1. After extensive gilt Elisa monitoring, at gilt selec- tion and 30 days later (30 days before sow herd entry)

2. Seasonal use within the sow herd to anticipate seasonal risks

a. Mid-September b. Mid-October c. April

Past experience with PRRSV outbreaks are associated with seasonal herd stressors and an increased probability of virus survival in cooler temperatures.

Management principles to aid in PRRSV control

Stabilizing the sow herd through use of MLV vaccine does not happen in a vacuum. Additional management “tools” must also be used. It is clear to all that the most important principles in PRRSV control include:

1. Avoid offering negative naïve animals to a popula- tion potentially shedding virus, therefore vaccinate all animals to reduce risk of shedding

2. During times of high risk of virus shed, avoid introduction of animals 

3. Make all attempts to eliminate introduction of new virus strains through “rock solid biosecurity” 

Managing gilt introductions 
1. Received as PRRSV negative isowean pigs, confirmed negative with nursery entry and nursery exit Elisa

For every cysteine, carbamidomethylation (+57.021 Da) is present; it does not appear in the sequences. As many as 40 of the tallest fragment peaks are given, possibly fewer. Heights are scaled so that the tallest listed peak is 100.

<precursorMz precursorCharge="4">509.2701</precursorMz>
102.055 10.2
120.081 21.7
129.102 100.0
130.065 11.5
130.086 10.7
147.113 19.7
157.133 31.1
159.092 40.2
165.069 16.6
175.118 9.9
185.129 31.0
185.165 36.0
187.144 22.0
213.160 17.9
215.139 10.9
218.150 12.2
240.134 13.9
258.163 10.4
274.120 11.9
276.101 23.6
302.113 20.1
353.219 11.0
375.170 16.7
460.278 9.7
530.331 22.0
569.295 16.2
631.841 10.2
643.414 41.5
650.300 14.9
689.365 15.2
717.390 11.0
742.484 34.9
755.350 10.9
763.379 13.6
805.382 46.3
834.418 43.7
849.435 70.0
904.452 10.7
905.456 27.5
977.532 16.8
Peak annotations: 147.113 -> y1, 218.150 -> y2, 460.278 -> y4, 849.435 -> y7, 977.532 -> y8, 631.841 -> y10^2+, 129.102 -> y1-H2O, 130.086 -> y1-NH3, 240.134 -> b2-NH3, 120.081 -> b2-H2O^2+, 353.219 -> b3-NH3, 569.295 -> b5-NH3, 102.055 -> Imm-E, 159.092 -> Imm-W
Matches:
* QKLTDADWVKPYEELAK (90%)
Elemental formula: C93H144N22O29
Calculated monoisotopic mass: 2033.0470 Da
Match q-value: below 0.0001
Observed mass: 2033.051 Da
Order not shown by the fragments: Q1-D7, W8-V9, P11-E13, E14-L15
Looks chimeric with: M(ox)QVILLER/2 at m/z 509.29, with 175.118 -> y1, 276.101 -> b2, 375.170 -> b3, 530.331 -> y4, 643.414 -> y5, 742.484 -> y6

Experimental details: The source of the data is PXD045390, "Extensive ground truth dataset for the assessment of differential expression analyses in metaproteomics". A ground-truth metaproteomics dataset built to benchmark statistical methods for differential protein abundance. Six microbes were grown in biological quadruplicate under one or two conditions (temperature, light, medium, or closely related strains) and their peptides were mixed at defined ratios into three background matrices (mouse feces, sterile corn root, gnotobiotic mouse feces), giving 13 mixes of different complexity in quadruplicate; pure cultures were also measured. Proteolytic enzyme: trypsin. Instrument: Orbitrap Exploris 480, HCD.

2. Monitored Elisa negative at 8 weeks and upon selection at 25 weeks of age

3. In conventional flows, if positive to field virus, dump animals (not happened)

4. Vaccinate with MLV when determined negative

5. Historically moved to centralized breeding for 
movement to smaller farms (now all to on-farm isolation)

6. Moved to on-farm isolation at larger sow farms

7. Introduction is delayed and gilts diverted to off-site 
breeding if there is evidence of sow herd instability to avoid flare up 

Use of MLV in event of a clinical break

As stated, we believe MLV is effective in reduction of shedding resident virus. However, demonstration of protection against newly introduced strains is limited. In event of an outbreak, cases have been managed in the following manner.

1. Herd is closed and is vaccinated twice 30 days apart
2. Gilts are taken off-site to be bred
3. 60 days following second vaccination, piglets are 
PCR negative
4. Gilts are allowed entry into the herd 100 days post second vaccination

Farm results Flow A

Flow A is a commingle system of Farm 1 and Farm 2

Nursery has been monitored negative (all Elisa positive pigs have been PCR negative) See Figure 1.

Farm 1

1. < 0.25 miles from Farm 2
2. 1300 sows
3. Historically received gilts from Gilt Breeder; now 
breed on-site
4. Stabile since 1998 See Figure 2.

Farm 2

1. 800 sows
2. Receives gilts from Gilt Breeder 

3. June 2004 is first break since 1998 4. RFLP Cut 1-8-4 (BI 88873). See Figure 3.

Flow B

Farms 3, 4, 5, 6

1. 2400 total sows
2. Receives gilts from Gilt Breeder
3. 2 farms have had 1 break each over 5 years.  
a. RFLP Cut 1-?-? (BI 66395) 5/04.  b. RFLP Cut 1-8-4 (BI 56289) 2/03